Many health conditions can cause autonomic neuropathy. It may also be a side effect of treatments for other diseases, such as cancer. Some common causes of autonomic neuropathy include:

  • Abnormal protein buildup in organs (amyloidosis), which affects the organs and the nervous system.
  • Autoimmune diseases, in which your immune system attacks and damages parts of your body, including your nerves. Examples include Sjogren's syndrome, systemic lupus erythematosus, rheumatoid arthritis and celiac disease. Guillain-Barre syndrome is an autoimmune disease that happens rapidly and can affect autonomic nerves.

    Autonomic neuropathy may also be caused by an abnormal attack by the immune system that occurs as a result of some cancers (paraneoplastic syndrome).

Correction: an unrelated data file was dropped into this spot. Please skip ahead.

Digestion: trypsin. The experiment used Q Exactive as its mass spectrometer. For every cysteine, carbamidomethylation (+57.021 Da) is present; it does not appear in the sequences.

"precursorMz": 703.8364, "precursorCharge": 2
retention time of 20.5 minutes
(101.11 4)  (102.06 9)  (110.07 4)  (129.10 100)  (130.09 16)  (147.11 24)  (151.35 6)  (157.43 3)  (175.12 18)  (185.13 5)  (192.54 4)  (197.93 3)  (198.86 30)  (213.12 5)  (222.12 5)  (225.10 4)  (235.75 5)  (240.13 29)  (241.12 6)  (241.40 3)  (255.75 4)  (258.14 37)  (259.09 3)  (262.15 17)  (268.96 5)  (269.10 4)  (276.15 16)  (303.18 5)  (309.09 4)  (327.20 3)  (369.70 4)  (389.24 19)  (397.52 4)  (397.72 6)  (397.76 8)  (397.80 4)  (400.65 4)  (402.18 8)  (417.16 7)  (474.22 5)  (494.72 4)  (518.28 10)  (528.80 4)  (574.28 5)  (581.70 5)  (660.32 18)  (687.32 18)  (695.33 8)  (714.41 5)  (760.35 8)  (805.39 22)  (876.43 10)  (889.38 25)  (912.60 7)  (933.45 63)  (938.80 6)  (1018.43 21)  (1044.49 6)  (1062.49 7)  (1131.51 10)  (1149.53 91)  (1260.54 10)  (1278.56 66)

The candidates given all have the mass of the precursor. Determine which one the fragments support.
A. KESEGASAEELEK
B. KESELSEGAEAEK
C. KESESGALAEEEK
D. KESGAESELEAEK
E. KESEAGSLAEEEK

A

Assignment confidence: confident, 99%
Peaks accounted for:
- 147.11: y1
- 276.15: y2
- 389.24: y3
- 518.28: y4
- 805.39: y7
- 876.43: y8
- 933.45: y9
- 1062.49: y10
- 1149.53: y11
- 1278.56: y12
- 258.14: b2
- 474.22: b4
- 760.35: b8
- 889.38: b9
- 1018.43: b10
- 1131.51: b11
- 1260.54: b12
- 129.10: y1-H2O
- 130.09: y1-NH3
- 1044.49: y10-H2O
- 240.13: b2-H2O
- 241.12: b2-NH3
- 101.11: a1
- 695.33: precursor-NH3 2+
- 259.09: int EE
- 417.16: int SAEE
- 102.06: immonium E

• Diabetes, which is the most common cause of autonomic neuropathy, can gradually cause nerve damage throughout the body.
  • Injury to nerves caused by surgery or radiation to the neck.
  • Treatment with certain medications, including some drugs used in cancer chemotherapy.
  • Other chronic illnesses, such as Parkinson's disease, multiple sclerosis and some types of dementia.
  • Certain infectious diseases. Some viruses and bacteria, such as botulism, Lyme disease and HIV, can cause autonomic neuropathy.
  • Inherited disorders. Certain hereditary disorders can cause autonomic neuropathy.
June 06, 2015